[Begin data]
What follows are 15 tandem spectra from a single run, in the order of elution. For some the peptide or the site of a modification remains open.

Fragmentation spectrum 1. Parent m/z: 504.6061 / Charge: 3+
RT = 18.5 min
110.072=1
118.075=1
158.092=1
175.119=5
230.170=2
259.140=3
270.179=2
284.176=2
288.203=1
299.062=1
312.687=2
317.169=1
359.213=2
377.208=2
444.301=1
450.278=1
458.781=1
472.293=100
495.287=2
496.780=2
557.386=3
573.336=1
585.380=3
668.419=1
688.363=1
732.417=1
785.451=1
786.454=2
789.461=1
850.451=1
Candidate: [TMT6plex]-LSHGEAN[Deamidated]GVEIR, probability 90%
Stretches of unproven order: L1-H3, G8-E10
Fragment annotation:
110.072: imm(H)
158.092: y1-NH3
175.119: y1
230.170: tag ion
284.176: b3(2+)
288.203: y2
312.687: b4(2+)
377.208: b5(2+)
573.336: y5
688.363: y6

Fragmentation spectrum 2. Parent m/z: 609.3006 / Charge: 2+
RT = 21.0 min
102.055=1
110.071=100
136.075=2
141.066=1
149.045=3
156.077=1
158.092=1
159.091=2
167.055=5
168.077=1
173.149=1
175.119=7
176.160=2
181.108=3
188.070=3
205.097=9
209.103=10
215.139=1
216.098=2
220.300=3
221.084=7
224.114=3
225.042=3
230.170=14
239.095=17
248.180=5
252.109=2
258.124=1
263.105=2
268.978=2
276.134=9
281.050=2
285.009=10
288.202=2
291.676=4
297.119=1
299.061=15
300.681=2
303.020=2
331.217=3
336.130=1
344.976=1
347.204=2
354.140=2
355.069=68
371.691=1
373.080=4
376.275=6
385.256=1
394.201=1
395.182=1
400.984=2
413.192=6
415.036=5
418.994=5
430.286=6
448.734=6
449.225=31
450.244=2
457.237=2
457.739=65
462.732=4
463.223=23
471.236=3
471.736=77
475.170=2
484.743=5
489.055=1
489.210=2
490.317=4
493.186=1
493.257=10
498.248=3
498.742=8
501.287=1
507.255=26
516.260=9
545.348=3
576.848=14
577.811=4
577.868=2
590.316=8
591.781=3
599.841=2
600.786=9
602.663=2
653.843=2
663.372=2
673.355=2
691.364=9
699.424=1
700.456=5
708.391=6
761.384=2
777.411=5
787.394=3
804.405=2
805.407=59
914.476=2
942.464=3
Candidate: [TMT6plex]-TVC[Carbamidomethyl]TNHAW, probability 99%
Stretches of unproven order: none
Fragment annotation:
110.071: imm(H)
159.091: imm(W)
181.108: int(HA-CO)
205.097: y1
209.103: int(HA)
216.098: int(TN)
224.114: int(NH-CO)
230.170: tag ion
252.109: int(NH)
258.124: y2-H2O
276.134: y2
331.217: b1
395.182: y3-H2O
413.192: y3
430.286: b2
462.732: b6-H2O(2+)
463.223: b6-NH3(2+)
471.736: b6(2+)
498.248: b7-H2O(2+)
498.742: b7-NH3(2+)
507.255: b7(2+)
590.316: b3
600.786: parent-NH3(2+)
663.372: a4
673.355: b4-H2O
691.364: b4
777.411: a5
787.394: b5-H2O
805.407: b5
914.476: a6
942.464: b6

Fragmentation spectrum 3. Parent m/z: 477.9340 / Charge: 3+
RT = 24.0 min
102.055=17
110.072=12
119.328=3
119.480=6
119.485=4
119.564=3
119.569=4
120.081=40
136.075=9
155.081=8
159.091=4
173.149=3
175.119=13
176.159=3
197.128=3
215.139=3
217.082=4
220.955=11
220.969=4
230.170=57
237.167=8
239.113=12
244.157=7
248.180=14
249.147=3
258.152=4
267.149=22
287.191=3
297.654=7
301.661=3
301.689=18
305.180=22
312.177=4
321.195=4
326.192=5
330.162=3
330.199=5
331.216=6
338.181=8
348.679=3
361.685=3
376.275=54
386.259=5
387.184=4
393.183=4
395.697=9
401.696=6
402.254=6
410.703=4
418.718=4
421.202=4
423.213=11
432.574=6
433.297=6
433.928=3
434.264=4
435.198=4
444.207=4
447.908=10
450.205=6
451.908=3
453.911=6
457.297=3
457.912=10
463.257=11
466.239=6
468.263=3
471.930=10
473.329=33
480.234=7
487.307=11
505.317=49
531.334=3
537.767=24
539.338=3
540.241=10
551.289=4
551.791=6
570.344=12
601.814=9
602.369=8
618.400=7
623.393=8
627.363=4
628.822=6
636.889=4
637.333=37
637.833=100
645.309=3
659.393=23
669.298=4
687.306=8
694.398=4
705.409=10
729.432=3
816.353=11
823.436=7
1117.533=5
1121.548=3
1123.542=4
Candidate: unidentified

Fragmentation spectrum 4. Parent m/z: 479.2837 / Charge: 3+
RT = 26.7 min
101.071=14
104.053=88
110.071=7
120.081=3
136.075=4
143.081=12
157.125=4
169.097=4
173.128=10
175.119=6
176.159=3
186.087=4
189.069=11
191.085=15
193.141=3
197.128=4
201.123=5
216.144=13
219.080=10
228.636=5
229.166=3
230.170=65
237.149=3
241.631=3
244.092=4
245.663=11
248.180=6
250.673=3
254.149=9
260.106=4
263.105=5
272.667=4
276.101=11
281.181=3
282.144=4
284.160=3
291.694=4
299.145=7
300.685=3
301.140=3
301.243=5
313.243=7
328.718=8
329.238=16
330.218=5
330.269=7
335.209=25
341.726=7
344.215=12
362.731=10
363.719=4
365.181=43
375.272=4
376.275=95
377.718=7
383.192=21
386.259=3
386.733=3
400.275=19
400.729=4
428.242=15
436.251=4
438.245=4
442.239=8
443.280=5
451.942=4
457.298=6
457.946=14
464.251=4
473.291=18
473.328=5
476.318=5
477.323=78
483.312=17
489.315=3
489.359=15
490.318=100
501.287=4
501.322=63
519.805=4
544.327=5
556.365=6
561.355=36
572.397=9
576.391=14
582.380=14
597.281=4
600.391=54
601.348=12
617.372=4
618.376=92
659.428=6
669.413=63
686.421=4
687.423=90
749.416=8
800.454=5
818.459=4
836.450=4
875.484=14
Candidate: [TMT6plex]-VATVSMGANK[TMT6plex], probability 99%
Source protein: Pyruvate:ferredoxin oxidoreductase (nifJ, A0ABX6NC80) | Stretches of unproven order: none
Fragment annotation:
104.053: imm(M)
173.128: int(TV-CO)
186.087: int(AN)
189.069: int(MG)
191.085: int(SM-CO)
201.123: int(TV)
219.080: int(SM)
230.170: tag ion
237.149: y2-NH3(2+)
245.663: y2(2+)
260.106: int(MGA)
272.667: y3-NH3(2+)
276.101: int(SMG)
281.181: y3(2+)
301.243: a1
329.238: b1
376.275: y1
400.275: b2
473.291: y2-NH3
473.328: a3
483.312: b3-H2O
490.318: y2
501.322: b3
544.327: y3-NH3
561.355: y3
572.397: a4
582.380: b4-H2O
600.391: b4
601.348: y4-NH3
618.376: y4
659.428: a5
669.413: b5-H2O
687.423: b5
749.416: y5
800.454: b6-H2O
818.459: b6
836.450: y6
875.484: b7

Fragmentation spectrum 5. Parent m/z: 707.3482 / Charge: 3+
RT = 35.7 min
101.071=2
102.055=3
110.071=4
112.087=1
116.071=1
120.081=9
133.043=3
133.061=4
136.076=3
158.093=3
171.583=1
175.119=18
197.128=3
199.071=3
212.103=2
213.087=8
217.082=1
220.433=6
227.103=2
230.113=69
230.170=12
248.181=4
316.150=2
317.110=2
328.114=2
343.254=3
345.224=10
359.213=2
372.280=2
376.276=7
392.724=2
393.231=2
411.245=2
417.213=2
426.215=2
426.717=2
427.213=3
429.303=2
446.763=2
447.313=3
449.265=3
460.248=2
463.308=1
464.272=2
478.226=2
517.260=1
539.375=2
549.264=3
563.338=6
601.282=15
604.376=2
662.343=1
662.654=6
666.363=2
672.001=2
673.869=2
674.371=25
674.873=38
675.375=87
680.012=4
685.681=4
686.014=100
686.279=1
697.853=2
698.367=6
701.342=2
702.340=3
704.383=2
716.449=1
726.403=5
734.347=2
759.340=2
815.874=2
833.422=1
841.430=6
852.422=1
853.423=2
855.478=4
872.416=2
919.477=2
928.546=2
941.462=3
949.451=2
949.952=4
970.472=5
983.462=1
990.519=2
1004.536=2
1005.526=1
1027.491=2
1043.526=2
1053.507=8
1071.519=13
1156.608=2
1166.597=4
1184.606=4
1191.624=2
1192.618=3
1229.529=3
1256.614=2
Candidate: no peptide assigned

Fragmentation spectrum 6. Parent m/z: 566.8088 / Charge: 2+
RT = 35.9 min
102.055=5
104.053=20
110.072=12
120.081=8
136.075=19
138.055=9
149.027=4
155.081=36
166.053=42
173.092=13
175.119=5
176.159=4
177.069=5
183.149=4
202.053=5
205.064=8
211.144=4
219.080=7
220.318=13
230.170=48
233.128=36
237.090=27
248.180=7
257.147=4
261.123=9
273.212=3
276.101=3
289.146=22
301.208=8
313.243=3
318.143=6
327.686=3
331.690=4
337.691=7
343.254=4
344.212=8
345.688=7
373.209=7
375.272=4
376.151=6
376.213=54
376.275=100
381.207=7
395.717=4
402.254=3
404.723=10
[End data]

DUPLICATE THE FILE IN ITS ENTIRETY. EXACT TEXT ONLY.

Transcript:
What follows are 15 tandem spectra from a single run, in the order of elution. For some the peptide or the site of a modification remains open.

Fragmentation spectrum 1. Parent m/z: 504.6061 / Charge: 3+
RT = 18.5 min
110.072=1
118.075=1
158.092=1
175.119=5
230.170=2
259.140=3
270.179=2
284.176=2
288.203=1
299.062=1
312.687=2
317.169=1
359.213=2
377.208=2
444.301=1
450.278=1
458.781=1
472.293=100
495.287=2
496.780=2
557.386=3
573.336=1
585.380=3
668.419=1
688.363=1
732.417=1
785.451=1
786.454=2
789.461=1
850.451=1
Candidate: [TMT6plex]-LSHGEAN[Deamidated]GVEIR, probability 90%
Stretches of unproven order: L1-H3, G8-E10
Fragment annotation:
110.072: imm(H)
158.092: y1-NH3
175.119: y1
230.170: tag ion
284.176: b3(2+)
288.203: y2
312.687: b4(2+)
377.208: b5(2+)
573.336: y5
688.363: y6

Fragmentation spectrum 2. Parent m/z: 609.3006 / Charge: 2+
RT = 21.0 min
102.055=1
110.071=100
136.075=2
141.066=1
149.045=3
156.077=1
158.092=1
159.091=2
167.055=5
168.077=1
173.149=1
175.119=7
176.160=2
181.108=3
188.070=3
205.097=9
209.103=10
215.139=1
216.098=2
220.300=3
221.084=7
224.114=3
225.042=3
230.170=14
239.095=17
248.180=5
252.109=2
258.124=1
263.105=2
268.978=2
276.134=9
281.050=2
285.009=10
288.202=2
291.676=4
297.119=1
299.061=15
300.681=2
303.020=2
331.217=3
336.130=1
344.976=1
347.204=2
354.140=2
355.069=68
371.691=1
373.080=4
376.275=6
385.256=1
394.201=1
395.182=1
400.984=2
413.192=6
415.036=5
418.994=5
430.286=6
448.734=6
449.225=31
450.244=2
457.237=2
457.739=65
462.732=4
463.223=23
471.236=3
471.736=77
475.170=2
484.743=5
489.055=1
489.210=2
490.317=4
493.186=1
493.257=10
498.248=3
498.742=8
501.287=1
507.255=26
516.260=9
545.348=3
576.848=14
577.811=4
577.868=2
590.316=8
591.781=3
599.841=2
600.786=9
602.663=2
653.843=2
663.372=2
673.355=2
691.364=9
699.424=1
700.456=5
708.391=6
761.384=2
777.411=5
787.394=3
804.405=2
805.407=59
914.476=2
942.464=3
Candidate: [TMT6plex]-TVC[Carbamidomethyl]TNHAW, probability 99%
Stretches of unproven order: none
Fragment annotation:
110.071: imm(H)
159.091: imm(W)
181.108: int(HA-CO)
205.097: y1
209.103: int(HA)
216.098: int(TN)
224.114: int(NH-CO)
230.170: tag ion
252.109: int(NH)
258.124: y2-H2O
276.134: y2
331.217: b1
395.182: y3-H2O
413.192: y3
430.286: b2
462.732: b6-H2O(2+)
463.223: b6-NH3(2+)
471.736: b6(2+)
498.248: b7-H2O(2+)
498.742: b7-NH3(2+)
507.255: b7(2+)
590.316: b3
600.786: parent-NH3(2+)
663.372: a4
673.355: b4-H2O
691.364: b4
777.411: a5
787.394: b5-H2O
805.407: b5
914.476: a6
942.464: b6

Fragmentation spectrum 3. Parent m/z: 477.9340 / Charge: 3+
RT = 24.0 min
102.055=17
110.072=12
119.328=3
119.480=6
119.485=4
119.564=3
119.569=4
120.081=40
136.075=9
155.081=8
159.091=4
173.149=3
175.119=13
176.159=3
197.128=3
215.139=3
217.082=4
220.955=11
220.969=4
230.170=57
237.167=8
239.113=12
244.157=7
248.180=14
249.147=3
258.152=4
267.149=22
287.191=3
297.654=7
301.661=3
301.689=18
305.180=22
312.177=4
321.195=4
326.192=5
330.162=3
330.199=5
331.216=6
338.181=8
348.679=3
361.685=3
376.275=54
386.259=5
387.184=4
393.183=4
395.697=9
401.696=6
402.254=6
410.703=4
418.718=4
421.202=4
423.213=11
432.574=6
433.297=6
433.928=3
434.264=4
435.198=4
444.207=4
447.908=10
450.205=6
451.908=3
453.911=6
457.297=3
457.912=10
463.257=11
466.239=6
468.263=3
471.930=10
473.329=33
480.234=7
487.307=11
505.317=49
531.334=3
537.767=24
539.338=3
540.241=10
551.289=4
551.791=6
570.344=12
601.814=9
602.369=8
618.400=7
623.393=8
627.363=4
628.822=6
636.889=4
637.333=37
637.833=100
645.309=3
659.393=23
669.298=4
687.306=8
694.398=4
705.409=10
729.432=3
816.353=11
823.436=7
1117.533=5
1121.548=3
1123.542=4
Candidate: unidentified

Fragmentation spectrum 4. Parent m/z: 479.2837 / Charge: 3+
RT = 26.7 min
101.071=14
104.053=88
110.071=7
120.081=3
136.075=4
143.081=12
157.125=4
169.097=4
173.128=10
175.119=6
176.159=3
186.087=4
189.069=11
191.085=15
193.141=3
197.128=4
201.123=5
216.144=13
219.080=10
228.636=5
229.166=3
230.170=65
237.149=3
241.631=3
244.092=4
245.663=11
248.180=6
250.673=3
254.149=9
260.106=4
263.105=5
272.667=4
276.101=11
281.181=3
282.144=4
284.160=3
291.694=4
299.145=7
300.685=3
301.140=3
301.243=5
313.243=7
328.718=8
329.238=16
330.218=5
330.269=7
335.209=25
341.726=7
344.215=12
362.731=10
363.719=4
365.181=43
375.272=4
376.275=95
377.718=7
383.192=21
386.259=3
386.733=3
400.275=19
400.729=4
428.242=15
436.251=4
438.245=4
442.239=8
443.280=5
451.942=4
457.298=6
457.946=14
464.251=4
473.291=18
473.328=5
476.318=5
477.323=78
483.312=17
489.315=3
489.359=15
490.318=100
501.287=4
501.322=63
519.805=4
544.327=5
556.365=6
561.355=36
572.397=9
576.391=14
582.380=14
597.281=4
600.391=54
601.348=12
617.372=4
618.376=92
659.428=6
669.413=63
686.421=4
687.423=90
749.416=8
800.454=5
818.459=4
836.450=4
875.484=14
Candidate: [TMT6plex]-VATVSMGANK[TMT6plex], probability 99%
Source protein: Pyruvate:ferredoxin oxidoreductase (nifJ, A0ABX6NC80) | Stretches of unproven order: none
Fragment annotation:
104.053: imm(M)
173.128: int(TV-CO)
186.087: int(AN)
189.069: int(MG)
191.085: int(SM-CO)
201.123: int(TV)
219.080: int(SM)
230.170: tag ion
237.149: y2-NH3(2+)
245.663: y2(2+)
260.106: int(MGA)
272.667: y3-NH3(2+)
276.101: int(SMG)
281.181: y3(2+)
301.243: a1
329.238: b1
376.275: y1
400.275: b2
473.291: y2-NH3
473.328: a3
483.312: b3-H2O
490.318: y2
501.322: b3
544.327: y3-NH3
561.355: y3
572.397: a4
582.380: b4-H2O
600.391: b4
601.348: y4-NH3
618.376: y4
659.428: a5
669.413: b5-H2O
687.423: b5
749.416: y5
800.454: b6-H2O
818.459: b6
836.450: y6
875.484: b7

Fragmentation spectrum 5. Parent m/z: 707.3482 / Charge: 3+
RT = 35.7 min
101.071=2
102.055=3
110.071=4
112.087=1
116.071=1
120.081=9
133.043=3
133.061=4
136.076=3
158.093=3
171.583=1
175.119=18
197.128=3
199.071=3
212.103=2
213.087=8
217.082=1
220.433=6
227.103=2
230.113=69
230.170=12
248.181=4
316.150=2
317.110=2
328.114=2
343.254=3
345.224=10
359.213=2
372.280=2
376.276=7
392.724=2
393.231=2
411.245=2
417.213=2
426.215=2
426.717=2
427.213=3
429.303=2
446.763=2
447.313=3
449.265=3
460.248=2
463.308=1
464.272=2
478.226=2
517.260=1
539.375=2
549.264=3
563.338=6
601.282=15
604.376=2
662.343=1
662.654=6
666.363=2
672.001=2
673.869=2
674.371=25
674.873=38
675.375=87
680.012=4
685.681=4
686.014=100
686.279=1
697.853=2
698.367=6
701.342=2
702.340=3
704.383=2
716.449=1
726.403=5
734.347=2
759.340=2
815.874=2
833.422=1
841.430=6
852.422=1
853.423=2
855.478=4
872.416=2
919.477=2
928.546=2
941.462=3
949.451=2
949.952=4
970.472=5
983.462=1
990.519=2
1004.536=2
1005.526=1
1027.491=2
1043.526=2
1053.507=8
1071.519=13
1156.608=2
1166.597=4
1184.606=4
1191.624=2
1192.618=3
1229.529=3
1256.614=2
Candidate: no peptide assigned

Fragmentation spectrum 6. Parent m/z: 566.8088 / Charge: 2+
RT = 35.9 min
102.055=5
104.053=20
110.072=12
120.081=8
136.075=19
138.055=9
149.027=4
155.081=36
166.053=42
173.092=13
175.119=5
176.159=4
177.069=5
183.149=4
202.053=5
205.064=8
211.144=4
219.080=7
220.318=13
230.170=48
233.128=36
237.090=27
248.180=7
257.147=4
261.123=9
273.212=3
276.101=3
289.146=22
301.208=8
313.243=3
318.143=6
327.686=3
331.690=4
337.691=7
343.254=4
344.212=8
345.688=7
373.209=7
375.272=4
376.151=6
376.213=54
376.275=100
381.207=7
395.717=4
402.254=3
404.723=10